This is possibly everyone’s favourite argument against the stunt. “The people doing it could have gotten hurt or killed”, “The people who did this are putting the staff and crew for the bridge in danger”.

“hold paramount the safety, health and welfare of the public, the protection of the environment and promote health and safety within the workplace”

That’s the first statement in the Code of Ethics for engineers in this province, and it’s something that’s been carved into our minds from day one. Is there a level of danger in what occured? Of course. But what isn’t dangerous these days? How long have you stared at this computer screen – you could be putting your vision in danger. How long have you sat in that chair – your back could be suffering. Did you get into any motor vehicle today – the number of lives lost each year in accidents is disgusting. Heck, did you enjoy some sunshine or breath today – your risk of cancer may have just gone up.

Let’s look at what happened that Monday.
– Boat was discovered;
– Situation was reviewed by staff;
– Media had a hay-day;
– Boat was lowered in 20min;
– It was discover to be stripped down to its fibreglass hull;
– No one was injured;
– I haven’t a clue what they did with the boat.

Could something have gone wrong? Sure, but could you have choked to death on your toothbrush this morning? Why not?

Now here’s what I would think would have happened up to the hanging of the boat. Like I’ve said, I had no hand in this stunt, nor do I actually have any definite information by anyone who did help out. I just know that the people who did it were taught to think and design like myself, and I think I’m a pretty bright guy.
– There’s a time limit, needs to be done quickly but safely;
– Dealing with heights and unknown weather conditions, going to dress appropriately and bring the needed safety gear;
– Very little chance of having any big machinary available, whatever is lifted should be done so by hand;
– Thus it should be light;
– We’re working on a big public asset, there will be no damage to the structure;
– On the same note, the operation of it should not be disrupted;
– Someone is going to have to take this down later;
– Should be simple, not time consuming, and most of all SAFE;

There, that took me two minutes, and I guarentee that those involved put a LOT more time and effort into this. Will someone tear that apart and point out flaws and errors – definitely. But that’s your opinion and I won’t hold you from it.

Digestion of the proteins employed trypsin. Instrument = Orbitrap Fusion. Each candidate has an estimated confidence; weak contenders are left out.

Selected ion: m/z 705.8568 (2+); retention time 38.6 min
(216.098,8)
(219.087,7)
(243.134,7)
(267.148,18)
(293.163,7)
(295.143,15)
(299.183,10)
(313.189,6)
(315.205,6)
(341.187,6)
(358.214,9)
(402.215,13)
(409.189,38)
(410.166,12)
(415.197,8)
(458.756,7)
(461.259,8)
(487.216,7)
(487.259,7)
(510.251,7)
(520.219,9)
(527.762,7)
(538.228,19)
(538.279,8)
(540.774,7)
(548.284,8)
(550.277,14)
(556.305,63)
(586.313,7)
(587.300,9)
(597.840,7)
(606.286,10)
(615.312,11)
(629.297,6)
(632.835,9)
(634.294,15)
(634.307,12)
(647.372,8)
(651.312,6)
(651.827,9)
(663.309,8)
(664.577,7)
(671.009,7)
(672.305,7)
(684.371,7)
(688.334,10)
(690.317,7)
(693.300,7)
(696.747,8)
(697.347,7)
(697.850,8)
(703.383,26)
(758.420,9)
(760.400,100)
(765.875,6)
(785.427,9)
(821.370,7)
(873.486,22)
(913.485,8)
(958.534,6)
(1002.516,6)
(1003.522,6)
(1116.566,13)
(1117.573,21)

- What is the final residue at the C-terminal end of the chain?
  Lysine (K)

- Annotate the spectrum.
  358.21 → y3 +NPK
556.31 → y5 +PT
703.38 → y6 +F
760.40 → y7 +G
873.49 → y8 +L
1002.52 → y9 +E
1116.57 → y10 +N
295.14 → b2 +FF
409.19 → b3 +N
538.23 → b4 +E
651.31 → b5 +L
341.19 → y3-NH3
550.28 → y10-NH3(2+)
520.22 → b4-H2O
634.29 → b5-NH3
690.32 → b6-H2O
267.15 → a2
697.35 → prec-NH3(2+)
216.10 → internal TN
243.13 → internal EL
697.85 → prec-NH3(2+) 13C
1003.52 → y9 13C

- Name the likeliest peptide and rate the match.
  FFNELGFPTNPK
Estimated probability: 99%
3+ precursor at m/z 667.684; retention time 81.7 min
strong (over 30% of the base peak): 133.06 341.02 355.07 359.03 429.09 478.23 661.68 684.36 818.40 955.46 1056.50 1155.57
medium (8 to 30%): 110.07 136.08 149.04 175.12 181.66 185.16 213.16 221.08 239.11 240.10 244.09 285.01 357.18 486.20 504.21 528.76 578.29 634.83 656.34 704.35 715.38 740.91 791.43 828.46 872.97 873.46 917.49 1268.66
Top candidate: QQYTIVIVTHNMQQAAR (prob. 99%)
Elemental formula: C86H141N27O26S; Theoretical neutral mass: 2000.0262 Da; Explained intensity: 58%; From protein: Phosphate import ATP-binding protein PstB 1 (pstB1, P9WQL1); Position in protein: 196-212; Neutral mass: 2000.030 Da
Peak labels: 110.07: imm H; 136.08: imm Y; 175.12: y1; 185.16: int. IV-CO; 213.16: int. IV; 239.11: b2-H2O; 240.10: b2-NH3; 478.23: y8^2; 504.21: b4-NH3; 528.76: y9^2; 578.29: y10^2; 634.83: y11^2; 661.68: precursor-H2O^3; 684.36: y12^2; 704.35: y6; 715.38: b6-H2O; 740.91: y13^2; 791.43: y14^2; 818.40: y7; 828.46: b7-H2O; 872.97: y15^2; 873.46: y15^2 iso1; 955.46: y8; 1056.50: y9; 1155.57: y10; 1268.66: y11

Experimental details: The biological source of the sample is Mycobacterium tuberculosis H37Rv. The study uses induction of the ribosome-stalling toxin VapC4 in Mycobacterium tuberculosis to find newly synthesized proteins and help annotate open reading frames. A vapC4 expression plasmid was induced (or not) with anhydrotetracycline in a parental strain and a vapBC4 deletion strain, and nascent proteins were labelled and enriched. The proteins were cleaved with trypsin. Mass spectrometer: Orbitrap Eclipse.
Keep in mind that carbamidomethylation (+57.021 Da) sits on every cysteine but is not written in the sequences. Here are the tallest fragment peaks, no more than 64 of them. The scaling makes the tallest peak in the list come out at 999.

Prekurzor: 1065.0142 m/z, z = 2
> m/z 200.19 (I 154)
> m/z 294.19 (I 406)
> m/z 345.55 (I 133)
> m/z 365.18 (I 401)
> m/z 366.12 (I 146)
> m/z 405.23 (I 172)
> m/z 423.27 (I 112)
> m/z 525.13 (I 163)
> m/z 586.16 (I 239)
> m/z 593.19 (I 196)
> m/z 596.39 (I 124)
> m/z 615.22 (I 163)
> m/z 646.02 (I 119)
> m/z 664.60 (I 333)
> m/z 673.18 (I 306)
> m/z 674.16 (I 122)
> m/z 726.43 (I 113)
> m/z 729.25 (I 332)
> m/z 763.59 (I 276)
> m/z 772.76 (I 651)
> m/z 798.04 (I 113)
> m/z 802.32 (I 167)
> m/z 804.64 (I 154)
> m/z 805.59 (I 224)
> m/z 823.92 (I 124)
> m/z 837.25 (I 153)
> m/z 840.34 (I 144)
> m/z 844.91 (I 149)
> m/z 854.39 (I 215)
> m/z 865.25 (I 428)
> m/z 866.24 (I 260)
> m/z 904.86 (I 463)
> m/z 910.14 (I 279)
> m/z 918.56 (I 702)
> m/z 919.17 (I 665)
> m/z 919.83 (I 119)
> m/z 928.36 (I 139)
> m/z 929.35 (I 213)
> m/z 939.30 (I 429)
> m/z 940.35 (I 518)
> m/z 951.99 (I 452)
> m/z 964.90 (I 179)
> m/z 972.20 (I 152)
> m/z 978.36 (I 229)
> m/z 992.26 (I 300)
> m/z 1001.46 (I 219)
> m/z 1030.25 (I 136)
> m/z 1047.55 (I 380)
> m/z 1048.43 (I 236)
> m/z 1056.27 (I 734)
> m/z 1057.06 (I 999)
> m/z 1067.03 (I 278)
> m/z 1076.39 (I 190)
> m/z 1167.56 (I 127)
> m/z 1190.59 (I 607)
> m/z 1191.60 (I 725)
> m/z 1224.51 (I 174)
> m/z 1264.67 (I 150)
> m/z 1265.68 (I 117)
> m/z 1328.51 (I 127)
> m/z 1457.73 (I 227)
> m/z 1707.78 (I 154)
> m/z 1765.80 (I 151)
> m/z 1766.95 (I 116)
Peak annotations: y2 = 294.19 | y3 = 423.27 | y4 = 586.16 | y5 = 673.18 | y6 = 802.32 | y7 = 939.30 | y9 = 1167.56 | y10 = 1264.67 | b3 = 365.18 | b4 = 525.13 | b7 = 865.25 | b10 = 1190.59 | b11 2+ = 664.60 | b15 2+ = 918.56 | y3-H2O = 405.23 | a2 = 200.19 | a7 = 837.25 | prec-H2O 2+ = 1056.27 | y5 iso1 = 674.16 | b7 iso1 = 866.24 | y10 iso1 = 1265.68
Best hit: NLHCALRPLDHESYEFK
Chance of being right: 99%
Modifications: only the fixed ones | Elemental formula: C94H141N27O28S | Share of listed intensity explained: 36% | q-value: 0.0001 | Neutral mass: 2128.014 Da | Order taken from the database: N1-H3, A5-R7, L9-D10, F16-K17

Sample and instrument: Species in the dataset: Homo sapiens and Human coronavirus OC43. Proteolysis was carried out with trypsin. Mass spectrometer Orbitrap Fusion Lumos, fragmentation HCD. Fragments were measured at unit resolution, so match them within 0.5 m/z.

I’m just going to look at the end product: the boat was hung, the boat was taken down, and no one was hurt during any part of it. Oh ya! People across the country were talking about it. Maybe the designer of the next super-efficient vehicle was swayed into coming to Kelowna. Perhaps people who have never heard of UBCO or Kelowna have considered coming out and seeing this place. Who knows? Perhaps I’m oddly optimistic.

Completely. But why not do something tried time and again? It works. People talk about it. Perhaps the next group who steps up will be a bit more original:
– Car on City Hall?
– Ogopogo crossing the pedestrain overpass at Parkinson?
– All of the City of Kelowna webpages lead to Rick Astley videos on Youtube?
– Downtown Kelowna is all of a sudden host to 800 two inch tall figurines of Dilbert positioned along the sidewalks, each performing one stance in the YMCA (of course placed in a repeating order)

I think I’m about done with this. I’m sure I’ve missed something, but I’m only human. My one last comment is this: It was pretty obvious who did it. And if it was SO dangerous to take down and if we should have been held responsible, why didn’t anyone ask us to come get it? Obviously some of my peers know how it got there and it wouldn’t be too far fetched to believe that we’d figure out how to get it down. Like I said, I have full confidence that the removal of the boat was considered well before it was ever hung. Even if the students who hung it didn’t step up I would gladly be one of the many who wouldn’t give a second thought in helping out.

Dec 22

And it’s done! One more term in the books!
Along with that, another round of studying, grinding, cramming and reviewing complete. Not a shabby result this year either. The marks of the first couple exams are starting to trickle in and I’m no less than pleased with them. That said, there’s still three more to wait on.

But of course the end of term and exams means one thing: BREAK!
Winter holidays are a nice way to wrap up the year. Christmas with the family and New Years with my friends (which conveniently also doubles as my birthday).

And once that’s all over it’ll be back to the grind for my last term of school (woo-hoo!)
The BIG focus of this last term is going to be my Capstone project! But I’ll touch on that later.

Enjoy the Holidays in whatever fashion you might!